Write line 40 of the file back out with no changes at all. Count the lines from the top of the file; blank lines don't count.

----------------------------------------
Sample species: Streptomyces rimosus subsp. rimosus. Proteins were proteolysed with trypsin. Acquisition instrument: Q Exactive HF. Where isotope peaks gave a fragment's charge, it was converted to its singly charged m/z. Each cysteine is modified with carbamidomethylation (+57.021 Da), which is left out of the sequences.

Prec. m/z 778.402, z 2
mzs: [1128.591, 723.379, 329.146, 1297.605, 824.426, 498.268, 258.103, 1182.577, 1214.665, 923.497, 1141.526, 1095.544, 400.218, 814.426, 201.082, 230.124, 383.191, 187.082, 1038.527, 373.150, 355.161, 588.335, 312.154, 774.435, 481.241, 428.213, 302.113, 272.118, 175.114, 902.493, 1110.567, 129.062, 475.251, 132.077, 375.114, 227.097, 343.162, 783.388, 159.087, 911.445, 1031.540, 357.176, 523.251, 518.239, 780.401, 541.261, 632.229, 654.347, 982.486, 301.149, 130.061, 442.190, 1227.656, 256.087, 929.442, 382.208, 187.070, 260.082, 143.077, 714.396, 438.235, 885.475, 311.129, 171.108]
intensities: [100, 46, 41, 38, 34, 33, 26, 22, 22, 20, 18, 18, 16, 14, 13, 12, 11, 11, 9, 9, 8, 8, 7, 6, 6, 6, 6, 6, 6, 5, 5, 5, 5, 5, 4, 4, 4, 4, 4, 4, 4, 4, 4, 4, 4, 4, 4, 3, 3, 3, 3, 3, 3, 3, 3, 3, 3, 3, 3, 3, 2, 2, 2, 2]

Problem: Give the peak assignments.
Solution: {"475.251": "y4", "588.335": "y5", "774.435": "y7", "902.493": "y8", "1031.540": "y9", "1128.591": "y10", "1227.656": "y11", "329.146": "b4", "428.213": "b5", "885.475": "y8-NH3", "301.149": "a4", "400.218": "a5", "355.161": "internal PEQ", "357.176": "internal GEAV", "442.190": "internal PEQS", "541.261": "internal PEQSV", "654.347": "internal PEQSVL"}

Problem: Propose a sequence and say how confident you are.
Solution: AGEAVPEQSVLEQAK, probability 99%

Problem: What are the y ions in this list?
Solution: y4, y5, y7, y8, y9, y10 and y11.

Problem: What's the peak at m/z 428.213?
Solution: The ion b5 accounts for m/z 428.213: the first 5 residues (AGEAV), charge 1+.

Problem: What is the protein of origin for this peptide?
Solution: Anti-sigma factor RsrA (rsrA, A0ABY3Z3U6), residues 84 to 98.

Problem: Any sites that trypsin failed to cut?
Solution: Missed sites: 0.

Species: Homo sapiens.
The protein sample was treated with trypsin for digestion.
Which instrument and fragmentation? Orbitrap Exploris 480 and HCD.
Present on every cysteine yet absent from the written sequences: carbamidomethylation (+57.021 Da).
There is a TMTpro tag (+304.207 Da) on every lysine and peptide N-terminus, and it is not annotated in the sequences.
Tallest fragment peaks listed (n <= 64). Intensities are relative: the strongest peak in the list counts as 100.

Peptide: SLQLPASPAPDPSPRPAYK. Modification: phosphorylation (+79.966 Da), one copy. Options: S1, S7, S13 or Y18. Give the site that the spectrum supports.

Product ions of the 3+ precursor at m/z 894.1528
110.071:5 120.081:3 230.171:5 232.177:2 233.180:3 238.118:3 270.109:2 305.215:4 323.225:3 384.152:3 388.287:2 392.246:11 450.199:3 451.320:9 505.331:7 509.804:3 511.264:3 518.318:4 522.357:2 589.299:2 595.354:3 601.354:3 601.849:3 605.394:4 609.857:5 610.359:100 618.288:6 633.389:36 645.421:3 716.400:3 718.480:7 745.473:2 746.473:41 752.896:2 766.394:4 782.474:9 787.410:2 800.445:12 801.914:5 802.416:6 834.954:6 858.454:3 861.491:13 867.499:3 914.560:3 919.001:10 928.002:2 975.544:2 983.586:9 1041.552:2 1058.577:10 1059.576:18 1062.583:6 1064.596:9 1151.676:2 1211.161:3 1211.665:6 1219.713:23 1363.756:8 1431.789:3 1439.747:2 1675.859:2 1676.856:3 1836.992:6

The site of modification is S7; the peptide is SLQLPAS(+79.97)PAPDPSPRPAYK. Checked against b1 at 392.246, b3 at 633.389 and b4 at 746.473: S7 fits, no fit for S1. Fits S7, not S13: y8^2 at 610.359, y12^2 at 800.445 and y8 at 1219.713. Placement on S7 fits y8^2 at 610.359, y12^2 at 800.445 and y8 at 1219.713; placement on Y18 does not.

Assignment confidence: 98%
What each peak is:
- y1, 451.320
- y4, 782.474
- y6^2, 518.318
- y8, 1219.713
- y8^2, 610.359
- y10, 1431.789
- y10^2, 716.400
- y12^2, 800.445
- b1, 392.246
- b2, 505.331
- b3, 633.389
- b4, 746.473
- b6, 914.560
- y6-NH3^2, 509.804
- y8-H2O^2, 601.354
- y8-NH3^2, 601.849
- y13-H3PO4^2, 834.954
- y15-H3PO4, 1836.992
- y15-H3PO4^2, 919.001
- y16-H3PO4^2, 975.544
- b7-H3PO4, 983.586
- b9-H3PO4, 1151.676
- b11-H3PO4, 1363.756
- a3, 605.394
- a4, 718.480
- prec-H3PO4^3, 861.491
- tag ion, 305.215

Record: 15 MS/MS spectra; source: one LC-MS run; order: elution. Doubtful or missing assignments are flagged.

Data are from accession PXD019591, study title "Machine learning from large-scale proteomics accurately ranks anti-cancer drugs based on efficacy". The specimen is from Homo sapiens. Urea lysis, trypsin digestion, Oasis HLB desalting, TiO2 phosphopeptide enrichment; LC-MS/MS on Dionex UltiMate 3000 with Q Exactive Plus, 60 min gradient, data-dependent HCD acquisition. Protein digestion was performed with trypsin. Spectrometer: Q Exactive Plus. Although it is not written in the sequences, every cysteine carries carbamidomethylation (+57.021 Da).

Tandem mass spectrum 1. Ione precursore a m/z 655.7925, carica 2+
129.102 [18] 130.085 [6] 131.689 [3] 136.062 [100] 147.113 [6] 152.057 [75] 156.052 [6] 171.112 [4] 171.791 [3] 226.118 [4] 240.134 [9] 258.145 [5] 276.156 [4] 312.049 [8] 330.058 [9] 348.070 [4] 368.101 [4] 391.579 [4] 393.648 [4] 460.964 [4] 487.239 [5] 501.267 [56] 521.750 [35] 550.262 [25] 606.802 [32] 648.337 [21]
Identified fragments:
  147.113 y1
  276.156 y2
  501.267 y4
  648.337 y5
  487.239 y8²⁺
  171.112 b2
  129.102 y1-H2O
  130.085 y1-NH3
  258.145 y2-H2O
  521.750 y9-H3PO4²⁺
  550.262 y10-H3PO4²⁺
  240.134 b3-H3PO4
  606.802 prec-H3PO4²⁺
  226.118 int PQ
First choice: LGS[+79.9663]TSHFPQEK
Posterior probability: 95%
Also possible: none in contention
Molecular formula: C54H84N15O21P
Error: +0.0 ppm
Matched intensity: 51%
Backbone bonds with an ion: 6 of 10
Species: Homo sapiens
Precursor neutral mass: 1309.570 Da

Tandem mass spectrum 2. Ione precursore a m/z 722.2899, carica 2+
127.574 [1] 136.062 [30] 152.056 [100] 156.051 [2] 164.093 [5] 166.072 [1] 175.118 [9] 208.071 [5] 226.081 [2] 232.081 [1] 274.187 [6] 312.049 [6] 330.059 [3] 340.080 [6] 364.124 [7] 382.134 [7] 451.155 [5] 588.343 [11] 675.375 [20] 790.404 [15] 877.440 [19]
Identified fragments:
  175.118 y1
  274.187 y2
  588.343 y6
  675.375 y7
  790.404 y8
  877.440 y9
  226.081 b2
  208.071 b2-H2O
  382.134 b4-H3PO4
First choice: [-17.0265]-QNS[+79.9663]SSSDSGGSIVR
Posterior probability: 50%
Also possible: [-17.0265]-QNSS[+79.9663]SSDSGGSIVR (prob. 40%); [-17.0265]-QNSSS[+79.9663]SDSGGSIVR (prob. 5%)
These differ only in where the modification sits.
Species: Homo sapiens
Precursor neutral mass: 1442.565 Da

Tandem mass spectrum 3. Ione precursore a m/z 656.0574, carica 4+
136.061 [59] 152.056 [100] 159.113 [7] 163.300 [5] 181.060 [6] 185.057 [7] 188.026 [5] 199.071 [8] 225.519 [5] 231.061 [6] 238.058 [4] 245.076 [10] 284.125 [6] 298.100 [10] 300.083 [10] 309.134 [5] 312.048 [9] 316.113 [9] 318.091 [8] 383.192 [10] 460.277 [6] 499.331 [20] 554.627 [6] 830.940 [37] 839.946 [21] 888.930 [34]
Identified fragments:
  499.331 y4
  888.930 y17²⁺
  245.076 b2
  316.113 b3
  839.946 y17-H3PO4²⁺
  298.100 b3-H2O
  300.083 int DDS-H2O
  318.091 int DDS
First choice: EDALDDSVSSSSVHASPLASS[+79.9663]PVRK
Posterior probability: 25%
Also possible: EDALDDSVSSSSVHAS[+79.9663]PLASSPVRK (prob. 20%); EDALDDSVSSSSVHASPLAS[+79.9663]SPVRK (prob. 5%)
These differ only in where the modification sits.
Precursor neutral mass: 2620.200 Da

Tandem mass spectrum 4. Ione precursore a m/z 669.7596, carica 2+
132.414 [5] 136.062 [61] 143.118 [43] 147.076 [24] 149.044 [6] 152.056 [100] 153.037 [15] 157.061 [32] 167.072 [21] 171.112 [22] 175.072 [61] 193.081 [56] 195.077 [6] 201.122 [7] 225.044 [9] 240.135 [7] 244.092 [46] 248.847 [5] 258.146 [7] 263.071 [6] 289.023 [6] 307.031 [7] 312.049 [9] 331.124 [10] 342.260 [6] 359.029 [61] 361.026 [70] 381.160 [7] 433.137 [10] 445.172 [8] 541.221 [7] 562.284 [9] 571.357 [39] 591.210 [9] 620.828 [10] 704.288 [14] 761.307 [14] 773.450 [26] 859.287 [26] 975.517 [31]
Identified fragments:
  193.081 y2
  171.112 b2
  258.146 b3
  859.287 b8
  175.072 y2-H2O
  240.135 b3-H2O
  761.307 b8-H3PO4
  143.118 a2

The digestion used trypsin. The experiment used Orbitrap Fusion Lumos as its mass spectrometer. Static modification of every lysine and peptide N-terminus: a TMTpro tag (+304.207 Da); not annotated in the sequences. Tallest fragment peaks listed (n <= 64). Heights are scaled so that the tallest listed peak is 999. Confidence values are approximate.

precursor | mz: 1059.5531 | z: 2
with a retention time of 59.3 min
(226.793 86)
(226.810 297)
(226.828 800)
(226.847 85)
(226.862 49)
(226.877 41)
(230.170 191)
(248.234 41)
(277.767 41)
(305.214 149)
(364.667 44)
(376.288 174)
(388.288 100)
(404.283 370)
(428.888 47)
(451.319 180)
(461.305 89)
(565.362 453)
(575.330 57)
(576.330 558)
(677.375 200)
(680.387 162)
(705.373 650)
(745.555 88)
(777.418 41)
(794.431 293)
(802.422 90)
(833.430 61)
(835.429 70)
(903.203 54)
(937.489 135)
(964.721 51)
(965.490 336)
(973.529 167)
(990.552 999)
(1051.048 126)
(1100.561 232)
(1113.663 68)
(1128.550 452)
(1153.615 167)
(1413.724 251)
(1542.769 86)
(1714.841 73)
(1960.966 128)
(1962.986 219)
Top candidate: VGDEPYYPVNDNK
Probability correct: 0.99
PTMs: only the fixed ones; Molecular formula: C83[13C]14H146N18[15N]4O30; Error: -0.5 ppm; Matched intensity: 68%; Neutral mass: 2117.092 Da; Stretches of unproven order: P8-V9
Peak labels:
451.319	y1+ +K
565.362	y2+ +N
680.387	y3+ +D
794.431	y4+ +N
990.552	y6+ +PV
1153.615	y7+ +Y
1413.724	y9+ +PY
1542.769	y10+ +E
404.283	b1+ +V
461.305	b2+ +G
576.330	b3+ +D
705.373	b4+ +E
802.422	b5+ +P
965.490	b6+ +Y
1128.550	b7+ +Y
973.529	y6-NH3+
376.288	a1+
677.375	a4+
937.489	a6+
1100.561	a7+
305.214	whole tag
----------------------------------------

- b4, 746.473